The Perseverance rover spent the first two Earth years of its mission on Mars driving and sampling within Jezero crater. As anticipated, Jezero was found to be rich with interesting geological features, and the rover used 21 of its precious 43 sample tubes in the region. The rover wrapped up this science campaign by dropping 10 of these samples in a backup depot area for retrieval by a future mission. With this important work out of the way, the rover’s science team eagerly turned its attention to the prospect of new and exciting discoveries in the unexplored area on the Delta Top. To reach these areas as quickly as possible, the scientists planned an aggressive driving campaign up the river delta. The first stop in this race up the delta would be the Tenby region – home to some of the most geologically interesting outcrops of the delta.
This fresh terrain represented a golden opportunity for Ingenuity to prove its worth to the rover’s science mission. Providing the rover team with recon images just a few days before the rover reaches a site gives scientists significantly more time to determine their exploration priorities, and gives rover planners advanced notice of any unexpected terrain. With the fading of Martian winter, Ingenuity now had enough power to fly hundreds of meters ahead of the rover with each flight and deliver on the promise of being a real science scout.
There were just a few complications. First, unlike the relatively flat and unobstructed crater floor, the canyon-like river delta presented some serious communication challenges between the rover and the helicopter, meaning that the helicopter could never hope to get more than a few hundred meters ahead of the rover. This effectively nullified any speed advantage Ingenuity had over the rover. Second, unlike the Jezero crater floor, the rover would not be loitering in any spot for more than a few sols, meaning that if the helicopter ever fell behind, there would be precious little time to catch up before falling out of communications range. Third, the helicopter is required to maintain a wide keepout zone around the rover during flight. Normally this isn’t a problem, but in the narrow channels of the river delta, it effectively means that Ingenuity doesn’t have enough space to pass the rover if it ever falls behind. The end result of these constraints was to put the helicopter in the precarious mode of making short but frequent flights timed to stay just ahead of the rover as it drove.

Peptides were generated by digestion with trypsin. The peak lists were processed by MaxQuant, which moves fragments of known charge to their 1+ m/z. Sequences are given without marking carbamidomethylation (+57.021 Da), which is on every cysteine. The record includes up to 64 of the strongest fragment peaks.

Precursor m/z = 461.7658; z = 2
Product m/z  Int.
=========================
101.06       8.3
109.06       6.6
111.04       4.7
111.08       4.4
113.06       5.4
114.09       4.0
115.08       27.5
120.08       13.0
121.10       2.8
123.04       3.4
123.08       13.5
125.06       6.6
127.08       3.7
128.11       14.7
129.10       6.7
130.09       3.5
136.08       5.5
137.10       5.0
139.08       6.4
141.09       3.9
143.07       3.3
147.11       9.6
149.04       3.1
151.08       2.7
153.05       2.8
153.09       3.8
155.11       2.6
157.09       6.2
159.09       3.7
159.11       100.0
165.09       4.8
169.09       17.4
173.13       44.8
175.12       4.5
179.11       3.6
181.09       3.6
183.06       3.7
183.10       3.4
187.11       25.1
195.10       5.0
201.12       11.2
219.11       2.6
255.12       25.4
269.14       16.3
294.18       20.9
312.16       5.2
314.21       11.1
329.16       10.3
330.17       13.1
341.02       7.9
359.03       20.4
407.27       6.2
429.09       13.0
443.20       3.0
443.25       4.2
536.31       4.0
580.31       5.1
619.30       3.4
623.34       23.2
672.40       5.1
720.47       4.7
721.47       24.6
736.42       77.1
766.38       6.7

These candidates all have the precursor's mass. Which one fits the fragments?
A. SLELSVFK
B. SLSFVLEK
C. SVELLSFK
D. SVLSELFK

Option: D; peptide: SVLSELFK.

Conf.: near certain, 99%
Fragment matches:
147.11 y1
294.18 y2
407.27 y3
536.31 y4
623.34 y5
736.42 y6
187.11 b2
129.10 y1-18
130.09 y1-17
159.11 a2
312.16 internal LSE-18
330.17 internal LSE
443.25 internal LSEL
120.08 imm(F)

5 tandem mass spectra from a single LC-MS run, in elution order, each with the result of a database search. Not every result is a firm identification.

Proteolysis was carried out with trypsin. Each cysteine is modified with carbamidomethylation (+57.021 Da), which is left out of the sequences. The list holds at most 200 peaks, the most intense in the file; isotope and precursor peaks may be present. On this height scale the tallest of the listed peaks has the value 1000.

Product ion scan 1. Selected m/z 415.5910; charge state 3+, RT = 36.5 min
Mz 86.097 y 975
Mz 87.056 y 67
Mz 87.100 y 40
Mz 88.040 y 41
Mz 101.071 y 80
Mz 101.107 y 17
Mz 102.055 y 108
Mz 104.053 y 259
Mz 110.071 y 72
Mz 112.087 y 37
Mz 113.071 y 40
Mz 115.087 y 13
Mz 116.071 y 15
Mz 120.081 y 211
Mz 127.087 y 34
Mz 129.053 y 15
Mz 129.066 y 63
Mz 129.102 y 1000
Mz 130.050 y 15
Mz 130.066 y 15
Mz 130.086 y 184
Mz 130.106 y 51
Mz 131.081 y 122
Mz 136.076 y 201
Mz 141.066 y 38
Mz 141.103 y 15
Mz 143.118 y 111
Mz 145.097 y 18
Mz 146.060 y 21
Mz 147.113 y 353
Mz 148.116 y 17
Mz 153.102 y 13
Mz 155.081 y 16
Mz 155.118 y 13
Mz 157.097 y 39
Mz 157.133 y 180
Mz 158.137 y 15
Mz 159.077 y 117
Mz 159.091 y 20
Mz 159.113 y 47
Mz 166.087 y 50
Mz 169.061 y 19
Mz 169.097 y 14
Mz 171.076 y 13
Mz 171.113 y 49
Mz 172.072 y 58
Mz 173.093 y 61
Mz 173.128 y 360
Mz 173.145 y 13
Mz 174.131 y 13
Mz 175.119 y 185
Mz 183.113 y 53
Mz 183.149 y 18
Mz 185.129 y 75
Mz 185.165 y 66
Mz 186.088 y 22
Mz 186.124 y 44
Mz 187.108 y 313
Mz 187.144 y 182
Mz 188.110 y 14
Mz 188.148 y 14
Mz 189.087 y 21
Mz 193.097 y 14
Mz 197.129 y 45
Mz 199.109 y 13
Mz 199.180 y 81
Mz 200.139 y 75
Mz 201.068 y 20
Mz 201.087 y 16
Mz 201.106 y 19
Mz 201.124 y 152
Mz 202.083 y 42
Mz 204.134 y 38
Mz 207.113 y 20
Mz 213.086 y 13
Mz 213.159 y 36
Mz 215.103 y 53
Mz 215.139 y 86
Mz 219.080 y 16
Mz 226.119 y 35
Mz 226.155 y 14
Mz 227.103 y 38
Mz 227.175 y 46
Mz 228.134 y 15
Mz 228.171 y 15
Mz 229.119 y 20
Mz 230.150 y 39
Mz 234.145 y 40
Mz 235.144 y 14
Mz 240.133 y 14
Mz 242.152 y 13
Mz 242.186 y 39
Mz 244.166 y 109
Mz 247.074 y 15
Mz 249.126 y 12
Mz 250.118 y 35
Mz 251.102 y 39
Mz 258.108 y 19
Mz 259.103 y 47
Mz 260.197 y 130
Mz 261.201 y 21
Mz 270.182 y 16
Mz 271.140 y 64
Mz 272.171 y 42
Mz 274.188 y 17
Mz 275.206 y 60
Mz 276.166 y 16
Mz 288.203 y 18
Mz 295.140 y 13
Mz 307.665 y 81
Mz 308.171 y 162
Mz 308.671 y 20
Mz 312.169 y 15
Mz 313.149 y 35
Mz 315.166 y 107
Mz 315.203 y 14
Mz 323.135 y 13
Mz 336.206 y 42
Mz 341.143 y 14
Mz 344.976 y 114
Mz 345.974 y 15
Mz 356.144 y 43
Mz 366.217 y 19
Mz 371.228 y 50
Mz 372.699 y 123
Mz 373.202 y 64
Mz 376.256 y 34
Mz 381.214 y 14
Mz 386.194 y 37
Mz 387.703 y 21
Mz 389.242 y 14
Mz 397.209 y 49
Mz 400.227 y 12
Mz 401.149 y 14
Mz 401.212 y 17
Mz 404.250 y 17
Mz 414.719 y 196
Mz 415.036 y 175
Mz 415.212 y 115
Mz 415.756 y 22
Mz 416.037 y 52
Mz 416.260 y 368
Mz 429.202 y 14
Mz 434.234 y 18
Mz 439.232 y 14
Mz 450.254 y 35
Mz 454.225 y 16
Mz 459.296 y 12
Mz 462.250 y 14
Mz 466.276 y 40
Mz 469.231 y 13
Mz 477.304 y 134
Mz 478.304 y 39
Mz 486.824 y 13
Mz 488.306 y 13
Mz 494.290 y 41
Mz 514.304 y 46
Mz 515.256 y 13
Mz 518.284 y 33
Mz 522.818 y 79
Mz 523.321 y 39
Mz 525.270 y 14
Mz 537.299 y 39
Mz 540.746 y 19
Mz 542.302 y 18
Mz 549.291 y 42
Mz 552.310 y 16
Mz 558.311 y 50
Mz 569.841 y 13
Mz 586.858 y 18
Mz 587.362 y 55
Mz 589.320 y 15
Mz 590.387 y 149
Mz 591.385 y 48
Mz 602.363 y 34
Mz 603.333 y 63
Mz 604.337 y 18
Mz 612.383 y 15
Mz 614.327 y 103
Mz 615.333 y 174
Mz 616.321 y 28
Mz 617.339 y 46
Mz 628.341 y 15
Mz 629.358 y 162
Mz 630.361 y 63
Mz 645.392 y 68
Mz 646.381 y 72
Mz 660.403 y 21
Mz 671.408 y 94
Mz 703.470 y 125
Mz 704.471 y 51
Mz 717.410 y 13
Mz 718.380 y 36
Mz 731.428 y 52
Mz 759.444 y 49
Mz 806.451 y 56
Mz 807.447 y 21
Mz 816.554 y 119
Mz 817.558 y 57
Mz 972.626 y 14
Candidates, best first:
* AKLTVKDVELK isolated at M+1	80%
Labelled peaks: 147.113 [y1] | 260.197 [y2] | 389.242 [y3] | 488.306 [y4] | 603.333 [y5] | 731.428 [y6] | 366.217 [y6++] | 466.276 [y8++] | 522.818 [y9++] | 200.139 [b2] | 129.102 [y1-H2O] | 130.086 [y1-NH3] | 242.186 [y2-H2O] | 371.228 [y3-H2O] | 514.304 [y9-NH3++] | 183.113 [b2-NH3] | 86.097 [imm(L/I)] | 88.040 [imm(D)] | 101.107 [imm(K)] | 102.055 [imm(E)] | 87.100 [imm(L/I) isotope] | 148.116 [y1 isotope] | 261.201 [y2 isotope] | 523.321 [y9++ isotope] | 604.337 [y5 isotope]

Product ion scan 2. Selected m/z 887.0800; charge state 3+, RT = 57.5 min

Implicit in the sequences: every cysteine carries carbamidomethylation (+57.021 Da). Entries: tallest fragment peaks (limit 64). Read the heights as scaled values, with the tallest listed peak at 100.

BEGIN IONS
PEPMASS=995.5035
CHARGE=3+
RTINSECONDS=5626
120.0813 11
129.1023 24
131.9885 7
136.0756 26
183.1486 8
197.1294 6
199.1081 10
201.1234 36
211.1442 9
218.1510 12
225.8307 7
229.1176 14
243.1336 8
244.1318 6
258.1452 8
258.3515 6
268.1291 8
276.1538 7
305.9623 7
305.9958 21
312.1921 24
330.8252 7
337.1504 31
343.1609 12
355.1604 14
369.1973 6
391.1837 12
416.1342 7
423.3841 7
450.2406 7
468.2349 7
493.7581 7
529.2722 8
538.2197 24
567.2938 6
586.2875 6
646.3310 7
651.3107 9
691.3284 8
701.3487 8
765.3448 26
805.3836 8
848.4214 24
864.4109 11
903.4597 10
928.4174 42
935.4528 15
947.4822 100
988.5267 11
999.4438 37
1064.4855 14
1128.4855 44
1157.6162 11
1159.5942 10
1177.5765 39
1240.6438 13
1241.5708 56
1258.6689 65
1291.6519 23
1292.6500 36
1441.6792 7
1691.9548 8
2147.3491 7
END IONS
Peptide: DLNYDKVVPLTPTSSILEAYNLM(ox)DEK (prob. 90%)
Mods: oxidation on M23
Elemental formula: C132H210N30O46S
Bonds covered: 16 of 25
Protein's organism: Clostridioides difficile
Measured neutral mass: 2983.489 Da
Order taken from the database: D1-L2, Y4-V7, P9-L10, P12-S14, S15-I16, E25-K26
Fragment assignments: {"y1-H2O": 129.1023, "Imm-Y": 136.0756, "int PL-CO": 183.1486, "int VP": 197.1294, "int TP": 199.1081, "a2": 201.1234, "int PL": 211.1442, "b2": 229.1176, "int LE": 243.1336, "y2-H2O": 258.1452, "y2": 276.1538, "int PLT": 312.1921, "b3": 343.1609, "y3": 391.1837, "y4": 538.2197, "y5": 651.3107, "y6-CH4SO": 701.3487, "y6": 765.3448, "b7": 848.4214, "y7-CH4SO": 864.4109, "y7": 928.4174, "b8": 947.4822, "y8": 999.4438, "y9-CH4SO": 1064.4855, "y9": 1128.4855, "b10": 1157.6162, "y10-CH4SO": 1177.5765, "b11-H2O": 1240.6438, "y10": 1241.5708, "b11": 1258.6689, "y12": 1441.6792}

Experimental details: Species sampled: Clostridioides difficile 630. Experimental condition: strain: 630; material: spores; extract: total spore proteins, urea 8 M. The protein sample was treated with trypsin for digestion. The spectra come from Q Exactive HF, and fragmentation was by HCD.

The race up the delta began cautiously at first, with a scouting flight over rocky top on Sol 689 (Flight 41). This was needed because one of the most critical things that Ingenuity (and to a lesser extent Perseverance) needs for planning is a good understanding of the terrain. This understanding comes primarily from expert planetary geologists who correlate HiRISE satellite imagery with the terrain observed on the ground. There was some concern that the terrain in the river delta was so unlike that seen in the flat crater floor, that it might invalidate these correlation models. After imagery from Flight 41 showed that we could still trust our terrain understanding to find landing sites, we had everything we needed to start flying.
The race began in earnest on Sol 697 (Flight 42), with the helicopter flying past Rocky Top and landing near Jenkins Gap. Out of the gate, it became apparent just how hard this process was going to be. Even the modest distance covered by Flight 42 had taken us out of communications range. Attempts to bring back useful science images from the flight resulted in nothing but a few garbled packets (just enough show us the helicopter was still alive). It took another four sols before the rover was close enough to restore communications and get any useful data back to the rover. By that time, the rover was practically on top of the helicopter and another urgent flight was needed. Unfortunately, the flight data also showed a curious and potentially dangerous issue with the landing hazard mitigation system (used successfully since Flight 39). The team worked around the clock to understand the issue, giving the all-clear with just enough time to fly before being overtaken on Sol 708.
This game of cat and mouse repeated itself several more times over the next few flights, with the helicopter operations team eventually setting a new record for flight frequency. While the helicopter team typically hopes to fly as often as once a week, we ultimately completed four flights (42-46) in the space of just nine days. As promised, the team has also started pushing the flight envelope of our resilient rotorcraft. Starting with Flight 43, we changed the standard flight altitude from 10 meters to 12 meters in preparation for higher flight speeds. We then proceeded to set a new flight speed record of 6 meters per second during Flight 45, with plans to increase it further over upcoming flights. These accomplishments are a real testament to the dedication of our hard-working guidance, navigation, and control (GNC) team.
Taken together, these incredible efforts allowed the helicopter to stay ahead of the rover all the way up the delta, arriving at Abercastell (within sight of Tenby) while holding a respectable two-sol lead on Perseverance. A number of issues (communications failures, anomalies with the rover, and a recurrence of a known helicopter camera issue) have since conspired to prevent us from getting advanced reconnaissance of Tenby, but we’re looking forward to scouting other nearby science targets while the rover is occupied over the next few sols. This was just the opening chapter of what has the potential to be an epic kilometers-long race on the red planet.
Written by Travis Brown, Chief Engineer Ingenuity Mars Helicopter at NASA’s Jet Propulsion Laboratory